That being said, there are many smaller divisions of our work today, like online sales and reservations, where AI might be much more present than in other sectors. And this connects to what were discussing before on how this affects small companies. Do they understand why they are rented here or there and the algorithms behind it and how all these works? But this is still a very small percentage of the jobs in in the hotel and restaurant industry. Someone will need to cook the food, someone will need to serve it, someone will need to make the beds. All these being done in a human way adds to the European way of life and to the concrete product and experience that we are here to protect.
Technology is here undeniably and it will affect the way we do business, but hospitality has a human factor that you cannot take away, otherwise it’s not hospitality anymore. The jobs in the hospitality industry will evolve, but they will remain.
How is the increasing popularity of short-term rentals (STRs) affecting the hospitality sector and overall tourism industry?
Short-term rentals are not new anymore, they have been here for more than a decade, many destinations now have more beds in STRs than in hotels. They undeniably present a very disruptive model for the hospitality industry, that has pros and cons. The professionals of hospitality have already had a very mature view on STRs – we’re not asking for them to be banned, we’re very conscious that this is something that is here and it’s here to stay, but it needs to be regulated. It’s absolutely necessary that the consumer has the same rights, hence, the provider of the bed has the same obligations in terms of security, in terms of fire escapes, in terms of pest control. All these are rights of the consumer and there is no argument against the fact that regulation needs to be horizontal.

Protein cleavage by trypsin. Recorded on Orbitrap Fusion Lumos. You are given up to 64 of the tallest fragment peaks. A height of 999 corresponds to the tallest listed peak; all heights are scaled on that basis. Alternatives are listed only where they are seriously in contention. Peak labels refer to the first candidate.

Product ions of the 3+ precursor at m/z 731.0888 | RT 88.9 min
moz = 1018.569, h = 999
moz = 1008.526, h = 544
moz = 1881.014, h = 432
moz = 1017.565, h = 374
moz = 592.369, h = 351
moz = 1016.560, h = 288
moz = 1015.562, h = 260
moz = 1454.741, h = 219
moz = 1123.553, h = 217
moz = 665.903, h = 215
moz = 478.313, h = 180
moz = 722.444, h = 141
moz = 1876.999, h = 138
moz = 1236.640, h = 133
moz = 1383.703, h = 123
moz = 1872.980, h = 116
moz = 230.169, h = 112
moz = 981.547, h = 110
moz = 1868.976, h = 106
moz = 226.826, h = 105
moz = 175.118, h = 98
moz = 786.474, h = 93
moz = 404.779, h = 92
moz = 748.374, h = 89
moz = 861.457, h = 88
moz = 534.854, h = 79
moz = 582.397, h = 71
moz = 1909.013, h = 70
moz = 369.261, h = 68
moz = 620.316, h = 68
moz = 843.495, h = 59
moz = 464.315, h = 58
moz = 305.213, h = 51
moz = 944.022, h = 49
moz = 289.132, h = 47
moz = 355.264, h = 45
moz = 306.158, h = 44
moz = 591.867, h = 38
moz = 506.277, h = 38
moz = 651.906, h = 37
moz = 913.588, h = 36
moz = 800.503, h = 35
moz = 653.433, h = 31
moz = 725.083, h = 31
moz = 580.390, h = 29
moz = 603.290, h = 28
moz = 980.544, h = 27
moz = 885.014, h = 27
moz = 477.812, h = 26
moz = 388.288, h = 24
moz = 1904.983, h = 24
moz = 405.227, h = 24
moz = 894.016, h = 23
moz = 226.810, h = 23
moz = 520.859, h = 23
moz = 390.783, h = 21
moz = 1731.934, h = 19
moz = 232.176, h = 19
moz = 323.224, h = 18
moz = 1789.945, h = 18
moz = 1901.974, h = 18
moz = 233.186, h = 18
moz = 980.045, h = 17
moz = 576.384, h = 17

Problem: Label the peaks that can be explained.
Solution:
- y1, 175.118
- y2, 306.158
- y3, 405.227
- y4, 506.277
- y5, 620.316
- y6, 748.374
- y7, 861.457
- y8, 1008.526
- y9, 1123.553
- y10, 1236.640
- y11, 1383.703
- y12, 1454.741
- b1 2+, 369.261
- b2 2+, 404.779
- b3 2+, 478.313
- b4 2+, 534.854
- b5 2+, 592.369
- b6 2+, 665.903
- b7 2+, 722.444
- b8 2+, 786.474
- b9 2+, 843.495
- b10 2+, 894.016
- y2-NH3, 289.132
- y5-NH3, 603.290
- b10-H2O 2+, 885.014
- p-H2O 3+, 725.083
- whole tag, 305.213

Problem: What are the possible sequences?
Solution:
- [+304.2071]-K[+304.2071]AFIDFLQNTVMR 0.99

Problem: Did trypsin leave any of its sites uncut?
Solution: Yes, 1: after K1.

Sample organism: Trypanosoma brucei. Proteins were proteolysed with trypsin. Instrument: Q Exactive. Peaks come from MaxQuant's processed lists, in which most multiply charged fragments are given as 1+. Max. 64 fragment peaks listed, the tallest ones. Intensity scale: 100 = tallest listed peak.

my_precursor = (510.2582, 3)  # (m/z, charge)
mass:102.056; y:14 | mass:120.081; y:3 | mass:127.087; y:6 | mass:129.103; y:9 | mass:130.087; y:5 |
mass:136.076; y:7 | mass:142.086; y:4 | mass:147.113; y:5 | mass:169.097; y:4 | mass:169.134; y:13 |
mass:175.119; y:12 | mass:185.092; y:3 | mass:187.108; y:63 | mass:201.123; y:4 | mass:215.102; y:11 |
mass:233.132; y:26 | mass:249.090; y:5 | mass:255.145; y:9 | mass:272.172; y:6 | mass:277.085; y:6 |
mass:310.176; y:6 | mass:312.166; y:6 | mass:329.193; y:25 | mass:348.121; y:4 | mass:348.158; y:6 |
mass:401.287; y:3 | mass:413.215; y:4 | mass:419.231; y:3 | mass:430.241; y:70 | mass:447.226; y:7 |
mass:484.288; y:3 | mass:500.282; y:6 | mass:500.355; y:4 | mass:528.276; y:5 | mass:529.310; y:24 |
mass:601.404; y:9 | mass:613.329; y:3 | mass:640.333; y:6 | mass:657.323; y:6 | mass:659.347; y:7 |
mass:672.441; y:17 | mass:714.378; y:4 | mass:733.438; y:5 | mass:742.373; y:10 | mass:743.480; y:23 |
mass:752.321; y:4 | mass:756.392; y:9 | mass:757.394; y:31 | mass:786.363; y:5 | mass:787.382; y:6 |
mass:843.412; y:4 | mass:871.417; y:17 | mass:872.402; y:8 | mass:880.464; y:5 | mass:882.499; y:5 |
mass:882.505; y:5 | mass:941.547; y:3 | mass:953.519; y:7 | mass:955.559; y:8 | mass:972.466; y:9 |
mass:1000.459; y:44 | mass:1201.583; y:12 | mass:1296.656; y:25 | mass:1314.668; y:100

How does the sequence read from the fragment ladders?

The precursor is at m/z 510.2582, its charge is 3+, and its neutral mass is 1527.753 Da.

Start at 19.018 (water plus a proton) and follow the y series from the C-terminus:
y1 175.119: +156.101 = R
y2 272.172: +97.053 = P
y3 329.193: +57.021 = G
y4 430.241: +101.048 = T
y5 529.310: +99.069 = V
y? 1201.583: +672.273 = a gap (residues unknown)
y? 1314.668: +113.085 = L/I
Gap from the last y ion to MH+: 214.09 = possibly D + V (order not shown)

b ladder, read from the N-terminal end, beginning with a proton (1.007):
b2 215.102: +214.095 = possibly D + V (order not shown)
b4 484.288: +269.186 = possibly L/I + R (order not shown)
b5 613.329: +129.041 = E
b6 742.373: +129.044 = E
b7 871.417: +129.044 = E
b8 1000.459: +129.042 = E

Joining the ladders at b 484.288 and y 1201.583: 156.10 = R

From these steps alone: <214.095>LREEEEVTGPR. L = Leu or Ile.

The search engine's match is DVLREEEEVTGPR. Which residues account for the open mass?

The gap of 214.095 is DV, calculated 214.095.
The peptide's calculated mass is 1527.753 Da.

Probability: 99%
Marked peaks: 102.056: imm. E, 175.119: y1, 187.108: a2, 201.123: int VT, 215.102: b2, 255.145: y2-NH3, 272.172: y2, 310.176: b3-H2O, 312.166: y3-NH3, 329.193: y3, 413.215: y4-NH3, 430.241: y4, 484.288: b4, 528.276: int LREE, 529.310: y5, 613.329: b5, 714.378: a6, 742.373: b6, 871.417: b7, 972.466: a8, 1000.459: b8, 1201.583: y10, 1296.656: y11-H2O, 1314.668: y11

On another side, we need to look at local societies. I won’t say it’s a growing phenomenon in a positive way, but within the last months we’ve seen more cities reduce or ban STRs because they see that they are changing the model of the city, they are punishing many social categories that cannot find housing. This is a second point of view, where you start to have more of a social problem. Moreover, as it was discussed today, there are a few regions in Europe where we talk about overtourism. It is no secret that if you deep dive into the data, you will see that overtourism has occurred over the last decade with the rise of STRs. There is no way to go into a city or an island or anywhere and suddenly say, I will build a thousand hotels and not get a reaction from local societies. Nobody will allow them. The laws do not allow it today. Nobody will allow a thousand hotels to be built. But, on the other hand, this is what has happened, not in terms of hotels, but in terms of houses that left the housing market and became part of the hospitality scheme.
So yes, STRs should exist, they are welcome to exist, but they need to be regulated. First of all, like hotels for the consumer, but second of all, all the local societies need to decide at what level they want them and how they are going to affect the rest of the society locally.